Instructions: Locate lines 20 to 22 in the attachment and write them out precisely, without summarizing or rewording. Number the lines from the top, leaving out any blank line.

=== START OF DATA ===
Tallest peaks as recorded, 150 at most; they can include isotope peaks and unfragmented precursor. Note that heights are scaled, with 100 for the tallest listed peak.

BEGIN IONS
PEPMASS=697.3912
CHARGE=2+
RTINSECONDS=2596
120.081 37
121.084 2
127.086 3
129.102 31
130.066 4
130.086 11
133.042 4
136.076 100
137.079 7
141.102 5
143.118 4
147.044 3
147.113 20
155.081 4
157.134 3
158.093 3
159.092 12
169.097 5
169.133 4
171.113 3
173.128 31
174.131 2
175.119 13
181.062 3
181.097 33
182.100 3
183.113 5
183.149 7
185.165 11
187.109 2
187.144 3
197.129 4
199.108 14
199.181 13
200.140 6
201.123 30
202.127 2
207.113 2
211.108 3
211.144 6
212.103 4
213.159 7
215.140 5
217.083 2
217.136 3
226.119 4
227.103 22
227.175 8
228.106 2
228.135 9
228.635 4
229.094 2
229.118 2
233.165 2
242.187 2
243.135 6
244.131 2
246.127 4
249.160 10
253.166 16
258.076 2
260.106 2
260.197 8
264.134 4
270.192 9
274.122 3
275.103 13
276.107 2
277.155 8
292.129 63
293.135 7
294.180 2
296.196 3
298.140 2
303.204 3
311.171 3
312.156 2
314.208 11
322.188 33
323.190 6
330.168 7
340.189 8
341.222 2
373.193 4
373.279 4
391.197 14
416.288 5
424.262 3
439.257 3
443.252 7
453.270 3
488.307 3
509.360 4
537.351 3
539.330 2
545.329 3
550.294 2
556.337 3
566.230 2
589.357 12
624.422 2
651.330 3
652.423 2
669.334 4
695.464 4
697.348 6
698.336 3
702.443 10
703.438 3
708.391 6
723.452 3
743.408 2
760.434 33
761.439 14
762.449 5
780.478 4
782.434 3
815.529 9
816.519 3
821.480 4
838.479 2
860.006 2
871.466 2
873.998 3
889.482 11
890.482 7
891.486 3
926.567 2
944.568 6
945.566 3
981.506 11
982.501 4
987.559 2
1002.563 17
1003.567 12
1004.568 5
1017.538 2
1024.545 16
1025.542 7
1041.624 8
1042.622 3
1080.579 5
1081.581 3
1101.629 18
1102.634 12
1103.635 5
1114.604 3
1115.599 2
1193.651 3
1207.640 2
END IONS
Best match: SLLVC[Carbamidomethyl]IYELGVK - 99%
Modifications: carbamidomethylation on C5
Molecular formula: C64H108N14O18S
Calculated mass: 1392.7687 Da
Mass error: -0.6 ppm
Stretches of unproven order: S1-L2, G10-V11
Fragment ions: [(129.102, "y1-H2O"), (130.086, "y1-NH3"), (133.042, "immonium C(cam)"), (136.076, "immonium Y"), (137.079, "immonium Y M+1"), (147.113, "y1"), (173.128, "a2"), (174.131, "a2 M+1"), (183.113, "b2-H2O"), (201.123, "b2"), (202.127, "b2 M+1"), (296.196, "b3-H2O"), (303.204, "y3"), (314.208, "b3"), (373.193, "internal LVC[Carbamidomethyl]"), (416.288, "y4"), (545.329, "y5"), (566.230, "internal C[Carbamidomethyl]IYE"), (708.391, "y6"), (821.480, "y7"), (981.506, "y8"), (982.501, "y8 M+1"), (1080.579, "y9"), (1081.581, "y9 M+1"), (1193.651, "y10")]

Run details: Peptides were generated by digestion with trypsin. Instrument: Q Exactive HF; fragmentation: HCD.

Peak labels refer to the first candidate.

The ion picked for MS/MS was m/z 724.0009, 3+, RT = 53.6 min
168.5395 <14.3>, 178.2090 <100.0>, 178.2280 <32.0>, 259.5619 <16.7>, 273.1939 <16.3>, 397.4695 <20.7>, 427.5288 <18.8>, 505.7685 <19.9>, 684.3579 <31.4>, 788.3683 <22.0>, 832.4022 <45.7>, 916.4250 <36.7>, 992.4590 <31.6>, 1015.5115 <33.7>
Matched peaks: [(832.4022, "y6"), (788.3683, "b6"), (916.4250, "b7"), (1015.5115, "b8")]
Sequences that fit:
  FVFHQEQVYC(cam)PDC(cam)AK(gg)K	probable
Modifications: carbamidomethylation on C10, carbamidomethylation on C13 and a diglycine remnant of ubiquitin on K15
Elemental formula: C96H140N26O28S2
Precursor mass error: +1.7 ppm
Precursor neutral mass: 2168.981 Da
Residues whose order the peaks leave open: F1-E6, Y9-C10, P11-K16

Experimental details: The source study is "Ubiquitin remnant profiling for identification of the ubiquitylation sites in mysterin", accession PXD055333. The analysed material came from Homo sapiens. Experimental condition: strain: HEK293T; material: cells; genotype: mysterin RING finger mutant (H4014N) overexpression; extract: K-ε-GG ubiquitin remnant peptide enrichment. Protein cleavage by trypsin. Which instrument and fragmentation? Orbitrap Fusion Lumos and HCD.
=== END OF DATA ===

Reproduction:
157.134 3
158.093 3
159.092 12